By the way, one of those songs, "It's OK with Me Baby," initially sounded terrible, and still sounds problematic in spots. The sound was fine in general, except that the song changed pitch several times, and for long stretches. I was able to fix most of those problems, but you can still hear some brief wobbly parts, including the first few seconds. Trust me, it sounds way better than it did before.
The rest of this album is pretty straightforward, with lots of great bluesy guitar work. The band did a few more songs at the BBC in this time frame with an obscure blue singer named Eddie Boyd. I didn't include those because Boyd sang lead and they'd belong more properly on an Eddie Boyd album. But I did include one, "The Stroller," because it's an instrumental that prominently features Green's guitar soloing.
There's one more thing I want to point out. I've already posted a bunch of stray tracks compilations from this band. Many BBC performances were included on those - more than twenty! - because early Fleetwood Mac played lots of songs that they never released on any studio recording, and the BBC versions have the best sound quality, by far. I was torn whether to include those exact same versions in this series or not. I ultimately decided to do so, because I've never seen all of the band's BBC performances collected in one place, not even on bootleg. So, my apologies about some duplication here and there.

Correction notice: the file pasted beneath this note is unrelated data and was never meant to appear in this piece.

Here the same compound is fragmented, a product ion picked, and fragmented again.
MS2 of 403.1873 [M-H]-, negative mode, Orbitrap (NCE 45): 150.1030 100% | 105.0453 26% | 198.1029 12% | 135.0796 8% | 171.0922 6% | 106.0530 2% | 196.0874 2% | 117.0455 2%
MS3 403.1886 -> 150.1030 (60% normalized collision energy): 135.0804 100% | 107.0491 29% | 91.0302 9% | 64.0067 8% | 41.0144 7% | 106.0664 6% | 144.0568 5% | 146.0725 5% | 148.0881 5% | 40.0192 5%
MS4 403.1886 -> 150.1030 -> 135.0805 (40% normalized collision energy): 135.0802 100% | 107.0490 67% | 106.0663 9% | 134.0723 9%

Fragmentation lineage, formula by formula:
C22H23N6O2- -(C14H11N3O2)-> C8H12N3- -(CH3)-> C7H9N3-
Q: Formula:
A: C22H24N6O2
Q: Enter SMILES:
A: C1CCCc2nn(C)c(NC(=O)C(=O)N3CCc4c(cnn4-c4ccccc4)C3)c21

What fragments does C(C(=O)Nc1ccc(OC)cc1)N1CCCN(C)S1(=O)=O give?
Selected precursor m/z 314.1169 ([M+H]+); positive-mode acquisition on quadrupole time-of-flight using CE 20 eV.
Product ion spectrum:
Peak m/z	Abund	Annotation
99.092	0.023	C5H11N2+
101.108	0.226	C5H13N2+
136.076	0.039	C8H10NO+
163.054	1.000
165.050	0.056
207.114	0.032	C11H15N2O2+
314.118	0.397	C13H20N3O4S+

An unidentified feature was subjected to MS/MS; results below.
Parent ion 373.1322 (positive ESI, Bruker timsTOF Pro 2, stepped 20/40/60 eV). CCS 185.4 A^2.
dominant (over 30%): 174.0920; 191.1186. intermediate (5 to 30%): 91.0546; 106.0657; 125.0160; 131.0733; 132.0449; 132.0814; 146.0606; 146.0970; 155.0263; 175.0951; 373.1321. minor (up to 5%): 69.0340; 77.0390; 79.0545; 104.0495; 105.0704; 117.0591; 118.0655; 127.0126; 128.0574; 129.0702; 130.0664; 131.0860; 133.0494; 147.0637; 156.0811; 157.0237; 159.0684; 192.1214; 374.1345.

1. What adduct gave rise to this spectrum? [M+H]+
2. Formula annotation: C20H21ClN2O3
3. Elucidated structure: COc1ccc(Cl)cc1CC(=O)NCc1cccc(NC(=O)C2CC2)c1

UPDATE: On March 7, 2020, I updated the mp3 download file. It turns out the song I had listed as being "Baby Please Set a Date" was actually the song "A Fool No More." Both were on the official BBC album mentioned above. So I replaced the wrong song with the right one, and added the song that I'd missed.
01. Long Grey Mare (Fleetwood Mac)
02. Looking for Somebody (Fleetwood Mac)
03. Believe My Time Ain't Long (Fleetwood Mac)
04. Baby Please Set a Date (Fleetwood Mac)
05. Got to Move (Fleetwood Mac)
06. A Fool No More (Fleetwood Mac)
07. When the Train Comes Home (Chicken Shack)
08. It's OK with Me Baby [Edit] (Chicken Shack)
09. The Stroller [Instrumental] (Fleetwood Mac & Eddie Boyd)
10. The Sun Is Shining (Fleetwood Mac)
11. Don't Be Cruel (Fleetwood Mac)
12. Sweet Little Angel (Fleetwood Mac)
13. The World Keep On Turning (Fleetwood Mac)
14. I Can't Hold Out (Fleetwood Mac)
15. Mean Old World (Fleetwood Mac)
16. Black Magic Woman (Fleetwood Mac)
17. Peggy Sue Got Married (Fleetwood Mac)
18. Please Find My Baby (Fleetwood Mac)
For the cover art photo, I couldn't find any good color ones of the band in 1967, and very few in 1968. I used one from 1968. I wish I had them on stage or in the studio, but this was all I could find.